Akin to a cuppa while flicking through photo albums, this conversation is rich with stories of her lived experiences across every continent & through many decades. This wisdom holder has offered her life in service by knowledge sharing. A much respected permaculture educator, her foundation is science based, heart felt & relational in every way. Her practical generosity has contributed to refugee camps in war torn countries and her commitment to empowering communities without becoming a guru is refreshing.
Adaptation principles - Observe carefully, backup functions, seeing solutions, being prepared to make change & noticing
Is water more destructive than drought?
Creating a culture where people are comfortable to listen to their intuition
The critical value of eco literacy - taught in childhood but forgotten in adulthood
Building confidence in ourselves to enact change
Operating as a community rather than individuals who are side by side
Looking for change outside of ‘lobby groups’
The power of the collective rather than individual leaders
Intuition is when you know something from a prior sensory input but haven't made it conscious yet - this relies on eco literacy and enables us to come up with solutions
Her Vietnamese experience - connecting traditional knowledge with permaculture principles using the pyramid approach of community teaching
Removing guru’ism by teaching locally and inbuilding principles that ensure the original teacher is no longer needed because the knowledge is in the community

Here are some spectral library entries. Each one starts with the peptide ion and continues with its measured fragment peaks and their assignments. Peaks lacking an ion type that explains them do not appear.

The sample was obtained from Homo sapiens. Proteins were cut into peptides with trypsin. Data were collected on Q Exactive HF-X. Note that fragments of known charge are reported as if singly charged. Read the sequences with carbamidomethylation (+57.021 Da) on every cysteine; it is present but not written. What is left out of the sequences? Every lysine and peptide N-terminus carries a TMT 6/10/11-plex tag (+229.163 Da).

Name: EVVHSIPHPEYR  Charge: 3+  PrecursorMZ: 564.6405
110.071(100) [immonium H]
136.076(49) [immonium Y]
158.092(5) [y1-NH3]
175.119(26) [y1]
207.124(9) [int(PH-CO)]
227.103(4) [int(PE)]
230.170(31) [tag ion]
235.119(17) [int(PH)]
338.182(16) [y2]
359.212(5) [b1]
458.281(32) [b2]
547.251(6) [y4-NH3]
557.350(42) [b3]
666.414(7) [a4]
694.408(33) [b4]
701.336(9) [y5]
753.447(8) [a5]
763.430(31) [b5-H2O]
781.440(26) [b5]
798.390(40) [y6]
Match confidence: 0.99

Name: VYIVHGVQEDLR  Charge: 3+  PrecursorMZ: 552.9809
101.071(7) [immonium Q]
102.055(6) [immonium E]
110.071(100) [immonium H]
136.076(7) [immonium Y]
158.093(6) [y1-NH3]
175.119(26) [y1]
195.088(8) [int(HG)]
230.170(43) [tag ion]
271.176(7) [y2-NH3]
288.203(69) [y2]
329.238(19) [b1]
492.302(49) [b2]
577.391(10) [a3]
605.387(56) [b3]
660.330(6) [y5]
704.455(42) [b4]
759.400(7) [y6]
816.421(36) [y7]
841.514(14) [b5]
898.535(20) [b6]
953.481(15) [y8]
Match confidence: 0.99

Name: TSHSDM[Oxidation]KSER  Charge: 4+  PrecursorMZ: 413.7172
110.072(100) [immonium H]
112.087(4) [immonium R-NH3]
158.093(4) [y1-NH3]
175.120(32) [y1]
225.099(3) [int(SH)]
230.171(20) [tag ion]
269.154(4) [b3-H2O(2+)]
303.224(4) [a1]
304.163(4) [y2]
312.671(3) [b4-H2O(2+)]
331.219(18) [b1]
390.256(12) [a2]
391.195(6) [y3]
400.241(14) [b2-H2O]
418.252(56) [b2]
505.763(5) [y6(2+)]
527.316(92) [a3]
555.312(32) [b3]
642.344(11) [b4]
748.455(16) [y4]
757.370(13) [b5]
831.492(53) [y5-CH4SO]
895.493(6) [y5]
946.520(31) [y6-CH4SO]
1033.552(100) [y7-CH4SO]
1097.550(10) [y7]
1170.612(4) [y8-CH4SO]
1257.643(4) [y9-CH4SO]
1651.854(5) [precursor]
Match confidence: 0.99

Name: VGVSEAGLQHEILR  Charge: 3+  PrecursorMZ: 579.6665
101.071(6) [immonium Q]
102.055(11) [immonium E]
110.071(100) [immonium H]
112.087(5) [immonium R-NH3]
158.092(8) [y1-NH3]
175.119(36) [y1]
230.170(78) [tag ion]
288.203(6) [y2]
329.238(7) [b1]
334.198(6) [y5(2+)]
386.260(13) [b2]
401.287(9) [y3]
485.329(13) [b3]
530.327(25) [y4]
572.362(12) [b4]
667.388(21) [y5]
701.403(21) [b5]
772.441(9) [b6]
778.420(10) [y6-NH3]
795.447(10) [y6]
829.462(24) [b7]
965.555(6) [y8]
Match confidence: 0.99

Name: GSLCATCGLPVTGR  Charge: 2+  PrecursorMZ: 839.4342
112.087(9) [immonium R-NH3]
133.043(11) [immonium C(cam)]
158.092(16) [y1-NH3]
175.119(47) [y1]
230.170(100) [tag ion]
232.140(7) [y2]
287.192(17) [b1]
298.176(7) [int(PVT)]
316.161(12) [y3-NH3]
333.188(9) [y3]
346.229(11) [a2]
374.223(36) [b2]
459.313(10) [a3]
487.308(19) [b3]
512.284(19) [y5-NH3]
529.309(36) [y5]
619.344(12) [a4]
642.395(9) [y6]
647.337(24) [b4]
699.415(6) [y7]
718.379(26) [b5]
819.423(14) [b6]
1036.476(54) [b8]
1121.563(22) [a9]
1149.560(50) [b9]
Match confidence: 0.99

Her scientific background has ensured she is less inclined towards whims, rather its focussed on critical thought
Making people eco literate by starting with a focus on the fundamentals
Why permaculture is not western middle class - it is adaptable to traditional knowledge?
The role of traditional ritual and custom in building community - the Songs of Community
Singing to recognise climate, topography, people, direction, acknowledging the power and might of the natural over humans - keeps us small and in a sense of wonder
Reading plants as secular or sacred
Ritual is acknowledge of our small scope, observation and awe
Seeing permaculture as a jigsaw where we can take the pieces we need for the places we are in
Permaculture is not an armchair discipline - it’s a discipline of service through knowledge sharing
We are all as poor as the poorest person
The power of permaculture in giving individuals agency and the ability to bring change
Why waving $500 each week and a vibrant garden is enough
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